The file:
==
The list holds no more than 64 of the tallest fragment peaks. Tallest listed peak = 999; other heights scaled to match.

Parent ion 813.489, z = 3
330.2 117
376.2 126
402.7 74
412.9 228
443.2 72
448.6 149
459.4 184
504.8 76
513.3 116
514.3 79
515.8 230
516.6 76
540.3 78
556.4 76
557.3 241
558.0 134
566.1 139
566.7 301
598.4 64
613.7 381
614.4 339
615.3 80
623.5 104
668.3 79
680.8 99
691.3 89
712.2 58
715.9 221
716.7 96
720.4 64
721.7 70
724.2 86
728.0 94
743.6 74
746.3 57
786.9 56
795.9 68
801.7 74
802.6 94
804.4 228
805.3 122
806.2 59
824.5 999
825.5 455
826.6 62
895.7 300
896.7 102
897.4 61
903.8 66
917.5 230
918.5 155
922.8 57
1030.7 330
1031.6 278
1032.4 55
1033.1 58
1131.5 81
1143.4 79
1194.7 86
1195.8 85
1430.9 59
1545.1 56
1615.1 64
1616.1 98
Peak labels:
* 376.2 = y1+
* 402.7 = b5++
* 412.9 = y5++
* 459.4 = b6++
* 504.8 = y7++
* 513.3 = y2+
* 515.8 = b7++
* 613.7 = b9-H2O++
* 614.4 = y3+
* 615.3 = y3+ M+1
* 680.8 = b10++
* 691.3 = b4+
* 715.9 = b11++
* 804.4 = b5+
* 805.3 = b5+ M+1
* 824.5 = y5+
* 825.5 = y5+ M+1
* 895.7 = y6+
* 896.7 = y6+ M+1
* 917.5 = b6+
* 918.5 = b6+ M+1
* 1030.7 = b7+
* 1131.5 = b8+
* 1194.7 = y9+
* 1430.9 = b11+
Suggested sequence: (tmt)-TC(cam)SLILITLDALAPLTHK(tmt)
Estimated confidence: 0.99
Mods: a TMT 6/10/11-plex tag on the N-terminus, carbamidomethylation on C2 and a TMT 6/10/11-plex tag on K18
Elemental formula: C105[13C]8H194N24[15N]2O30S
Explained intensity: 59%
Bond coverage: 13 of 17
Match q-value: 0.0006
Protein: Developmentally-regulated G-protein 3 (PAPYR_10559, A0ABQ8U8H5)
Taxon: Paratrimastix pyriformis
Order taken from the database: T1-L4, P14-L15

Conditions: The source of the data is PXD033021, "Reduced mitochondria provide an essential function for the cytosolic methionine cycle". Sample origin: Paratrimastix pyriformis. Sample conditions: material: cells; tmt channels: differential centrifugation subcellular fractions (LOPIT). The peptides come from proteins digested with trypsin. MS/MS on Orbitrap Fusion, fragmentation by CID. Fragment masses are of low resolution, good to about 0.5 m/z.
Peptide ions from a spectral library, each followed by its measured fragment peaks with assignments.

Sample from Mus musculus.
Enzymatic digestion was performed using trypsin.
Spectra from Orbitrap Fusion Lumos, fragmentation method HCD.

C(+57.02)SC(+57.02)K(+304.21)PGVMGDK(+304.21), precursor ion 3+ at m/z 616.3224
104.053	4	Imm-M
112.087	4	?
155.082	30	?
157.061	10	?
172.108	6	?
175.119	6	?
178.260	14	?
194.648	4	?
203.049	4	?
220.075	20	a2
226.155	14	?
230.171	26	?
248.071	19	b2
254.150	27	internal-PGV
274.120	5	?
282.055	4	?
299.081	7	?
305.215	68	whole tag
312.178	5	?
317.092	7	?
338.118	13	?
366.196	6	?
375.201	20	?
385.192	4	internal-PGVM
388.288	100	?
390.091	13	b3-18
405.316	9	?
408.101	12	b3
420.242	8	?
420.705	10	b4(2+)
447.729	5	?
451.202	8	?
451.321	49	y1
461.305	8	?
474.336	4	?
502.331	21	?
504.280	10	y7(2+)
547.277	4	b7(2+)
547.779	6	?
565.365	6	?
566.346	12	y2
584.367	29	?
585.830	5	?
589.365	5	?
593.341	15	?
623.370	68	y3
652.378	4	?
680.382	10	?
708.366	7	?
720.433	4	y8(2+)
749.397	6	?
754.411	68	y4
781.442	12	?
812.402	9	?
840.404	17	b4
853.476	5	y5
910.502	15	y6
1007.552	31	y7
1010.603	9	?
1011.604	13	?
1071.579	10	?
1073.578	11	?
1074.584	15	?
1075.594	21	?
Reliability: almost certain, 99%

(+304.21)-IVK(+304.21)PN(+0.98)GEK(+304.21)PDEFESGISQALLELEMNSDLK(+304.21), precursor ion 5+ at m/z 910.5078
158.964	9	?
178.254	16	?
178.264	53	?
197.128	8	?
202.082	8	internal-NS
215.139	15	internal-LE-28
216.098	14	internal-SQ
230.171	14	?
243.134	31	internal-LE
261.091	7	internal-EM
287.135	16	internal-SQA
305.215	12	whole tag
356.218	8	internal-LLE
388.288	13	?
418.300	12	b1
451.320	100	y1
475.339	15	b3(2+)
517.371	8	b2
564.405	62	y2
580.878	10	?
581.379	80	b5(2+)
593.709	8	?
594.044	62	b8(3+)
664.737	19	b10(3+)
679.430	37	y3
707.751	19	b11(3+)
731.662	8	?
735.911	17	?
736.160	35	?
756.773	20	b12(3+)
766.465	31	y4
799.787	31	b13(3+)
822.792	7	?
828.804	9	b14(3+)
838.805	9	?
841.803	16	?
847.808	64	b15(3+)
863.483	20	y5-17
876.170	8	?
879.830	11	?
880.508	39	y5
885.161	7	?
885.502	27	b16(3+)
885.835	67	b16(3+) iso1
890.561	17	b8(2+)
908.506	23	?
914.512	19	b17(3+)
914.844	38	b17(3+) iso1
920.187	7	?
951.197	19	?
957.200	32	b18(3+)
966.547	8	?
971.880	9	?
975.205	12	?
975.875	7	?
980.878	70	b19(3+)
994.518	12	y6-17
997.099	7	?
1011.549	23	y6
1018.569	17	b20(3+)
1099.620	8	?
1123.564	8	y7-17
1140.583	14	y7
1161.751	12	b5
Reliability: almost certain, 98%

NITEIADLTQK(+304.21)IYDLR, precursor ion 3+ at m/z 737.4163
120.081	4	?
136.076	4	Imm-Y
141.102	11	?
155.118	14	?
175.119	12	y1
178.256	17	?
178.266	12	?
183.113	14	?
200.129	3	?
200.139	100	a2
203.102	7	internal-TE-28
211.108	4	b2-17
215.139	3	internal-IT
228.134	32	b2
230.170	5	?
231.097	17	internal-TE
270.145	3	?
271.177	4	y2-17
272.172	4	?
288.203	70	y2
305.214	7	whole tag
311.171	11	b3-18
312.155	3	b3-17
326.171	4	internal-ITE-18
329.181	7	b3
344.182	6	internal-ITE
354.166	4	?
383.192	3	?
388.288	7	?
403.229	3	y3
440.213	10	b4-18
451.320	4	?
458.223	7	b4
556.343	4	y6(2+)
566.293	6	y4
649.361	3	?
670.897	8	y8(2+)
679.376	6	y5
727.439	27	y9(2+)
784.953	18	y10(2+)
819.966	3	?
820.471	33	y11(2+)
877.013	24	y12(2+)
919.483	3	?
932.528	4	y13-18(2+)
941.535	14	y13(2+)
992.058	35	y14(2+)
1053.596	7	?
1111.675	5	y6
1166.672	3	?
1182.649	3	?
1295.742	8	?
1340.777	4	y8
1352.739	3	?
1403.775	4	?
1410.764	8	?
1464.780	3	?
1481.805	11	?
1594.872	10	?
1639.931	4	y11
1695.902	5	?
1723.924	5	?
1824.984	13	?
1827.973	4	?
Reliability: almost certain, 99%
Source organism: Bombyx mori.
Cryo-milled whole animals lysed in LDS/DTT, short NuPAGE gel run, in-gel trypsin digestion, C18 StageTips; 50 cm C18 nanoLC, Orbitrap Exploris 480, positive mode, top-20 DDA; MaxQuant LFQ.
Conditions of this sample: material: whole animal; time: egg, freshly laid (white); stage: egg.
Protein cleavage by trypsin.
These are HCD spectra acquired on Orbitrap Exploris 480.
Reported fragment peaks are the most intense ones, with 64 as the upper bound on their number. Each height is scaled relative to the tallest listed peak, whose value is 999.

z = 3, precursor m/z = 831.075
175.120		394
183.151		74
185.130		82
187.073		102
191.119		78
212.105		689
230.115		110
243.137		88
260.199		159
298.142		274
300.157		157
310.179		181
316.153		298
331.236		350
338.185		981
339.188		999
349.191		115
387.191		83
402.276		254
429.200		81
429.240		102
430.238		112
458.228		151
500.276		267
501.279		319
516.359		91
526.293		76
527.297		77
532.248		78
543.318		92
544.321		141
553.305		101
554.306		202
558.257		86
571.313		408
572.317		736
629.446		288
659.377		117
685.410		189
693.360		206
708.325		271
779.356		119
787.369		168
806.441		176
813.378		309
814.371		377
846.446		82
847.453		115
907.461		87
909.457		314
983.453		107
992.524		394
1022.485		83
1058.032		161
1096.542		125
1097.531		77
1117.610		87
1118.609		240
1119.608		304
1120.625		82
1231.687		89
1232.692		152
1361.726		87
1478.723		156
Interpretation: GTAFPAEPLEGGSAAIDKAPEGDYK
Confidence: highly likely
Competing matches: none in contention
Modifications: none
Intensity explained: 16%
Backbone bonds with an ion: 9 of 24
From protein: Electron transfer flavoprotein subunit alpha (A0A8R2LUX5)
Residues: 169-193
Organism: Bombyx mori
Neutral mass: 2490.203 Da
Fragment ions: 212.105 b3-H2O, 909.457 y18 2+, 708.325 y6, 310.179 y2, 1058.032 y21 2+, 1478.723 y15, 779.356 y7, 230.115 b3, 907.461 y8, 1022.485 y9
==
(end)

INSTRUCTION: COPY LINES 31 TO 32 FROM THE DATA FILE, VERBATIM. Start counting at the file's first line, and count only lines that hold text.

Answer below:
716.7 96
720.4 64